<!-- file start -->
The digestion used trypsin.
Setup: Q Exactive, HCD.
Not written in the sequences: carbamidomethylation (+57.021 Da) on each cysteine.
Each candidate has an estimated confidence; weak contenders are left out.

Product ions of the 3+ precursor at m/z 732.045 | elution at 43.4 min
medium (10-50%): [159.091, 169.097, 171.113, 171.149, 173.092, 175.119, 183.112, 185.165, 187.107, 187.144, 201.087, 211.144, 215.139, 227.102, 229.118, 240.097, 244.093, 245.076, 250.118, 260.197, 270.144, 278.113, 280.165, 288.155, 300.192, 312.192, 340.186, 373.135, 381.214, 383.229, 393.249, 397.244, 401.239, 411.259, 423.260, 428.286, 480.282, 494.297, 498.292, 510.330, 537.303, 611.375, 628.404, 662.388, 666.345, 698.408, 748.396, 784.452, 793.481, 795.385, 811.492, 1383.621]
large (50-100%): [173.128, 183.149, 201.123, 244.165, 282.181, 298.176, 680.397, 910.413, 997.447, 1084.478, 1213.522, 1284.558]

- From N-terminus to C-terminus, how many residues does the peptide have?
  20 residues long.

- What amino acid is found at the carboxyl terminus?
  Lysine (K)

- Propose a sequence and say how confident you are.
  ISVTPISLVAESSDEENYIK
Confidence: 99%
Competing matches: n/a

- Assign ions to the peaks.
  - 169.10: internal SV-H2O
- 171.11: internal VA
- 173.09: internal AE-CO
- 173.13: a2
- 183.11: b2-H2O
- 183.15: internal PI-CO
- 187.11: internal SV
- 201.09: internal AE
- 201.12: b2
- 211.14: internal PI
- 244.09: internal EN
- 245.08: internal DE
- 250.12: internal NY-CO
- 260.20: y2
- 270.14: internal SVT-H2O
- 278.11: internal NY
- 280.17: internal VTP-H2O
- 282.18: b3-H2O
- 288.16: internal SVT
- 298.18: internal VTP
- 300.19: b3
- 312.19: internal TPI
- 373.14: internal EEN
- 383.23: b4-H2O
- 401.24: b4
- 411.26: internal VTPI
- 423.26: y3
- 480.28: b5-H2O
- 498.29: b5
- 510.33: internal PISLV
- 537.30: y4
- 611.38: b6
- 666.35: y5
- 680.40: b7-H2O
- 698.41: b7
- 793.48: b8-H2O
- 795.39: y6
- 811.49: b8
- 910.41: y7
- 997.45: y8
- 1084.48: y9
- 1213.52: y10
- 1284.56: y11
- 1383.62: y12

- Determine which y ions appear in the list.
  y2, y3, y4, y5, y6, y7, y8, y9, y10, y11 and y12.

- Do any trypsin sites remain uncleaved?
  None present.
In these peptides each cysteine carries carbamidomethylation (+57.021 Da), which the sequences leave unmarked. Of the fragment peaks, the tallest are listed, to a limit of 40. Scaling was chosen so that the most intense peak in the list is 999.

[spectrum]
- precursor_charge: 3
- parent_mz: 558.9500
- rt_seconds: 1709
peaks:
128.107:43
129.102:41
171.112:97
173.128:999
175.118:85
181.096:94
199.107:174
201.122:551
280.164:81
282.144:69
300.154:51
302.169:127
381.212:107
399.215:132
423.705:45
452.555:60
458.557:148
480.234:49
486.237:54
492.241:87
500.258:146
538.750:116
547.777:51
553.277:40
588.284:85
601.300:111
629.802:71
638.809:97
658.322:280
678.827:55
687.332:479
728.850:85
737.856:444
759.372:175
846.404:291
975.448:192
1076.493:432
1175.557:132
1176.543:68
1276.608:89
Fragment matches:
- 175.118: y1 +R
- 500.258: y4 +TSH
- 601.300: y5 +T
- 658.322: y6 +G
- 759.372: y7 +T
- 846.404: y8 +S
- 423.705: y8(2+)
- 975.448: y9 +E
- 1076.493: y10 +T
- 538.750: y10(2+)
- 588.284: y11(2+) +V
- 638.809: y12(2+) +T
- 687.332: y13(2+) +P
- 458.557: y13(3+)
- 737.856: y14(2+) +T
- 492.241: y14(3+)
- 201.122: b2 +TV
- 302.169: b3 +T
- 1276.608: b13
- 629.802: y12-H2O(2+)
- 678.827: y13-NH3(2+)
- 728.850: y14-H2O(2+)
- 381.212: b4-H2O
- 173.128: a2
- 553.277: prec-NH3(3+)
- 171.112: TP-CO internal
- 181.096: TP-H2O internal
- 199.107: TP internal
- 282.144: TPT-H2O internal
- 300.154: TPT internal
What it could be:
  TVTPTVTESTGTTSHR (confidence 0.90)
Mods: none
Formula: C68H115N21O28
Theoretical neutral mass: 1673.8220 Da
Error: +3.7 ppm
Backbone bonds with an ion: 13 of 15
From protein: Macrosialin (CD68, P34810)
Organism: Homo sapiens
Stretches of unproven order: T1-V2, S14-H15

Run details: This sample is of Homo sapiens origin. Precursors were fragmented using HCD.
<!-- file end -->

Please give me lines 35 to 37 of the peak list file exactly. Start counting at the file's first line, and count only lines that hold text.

- 288.16: internal SVT
- 298.18: internal VTP
- 300.19: b3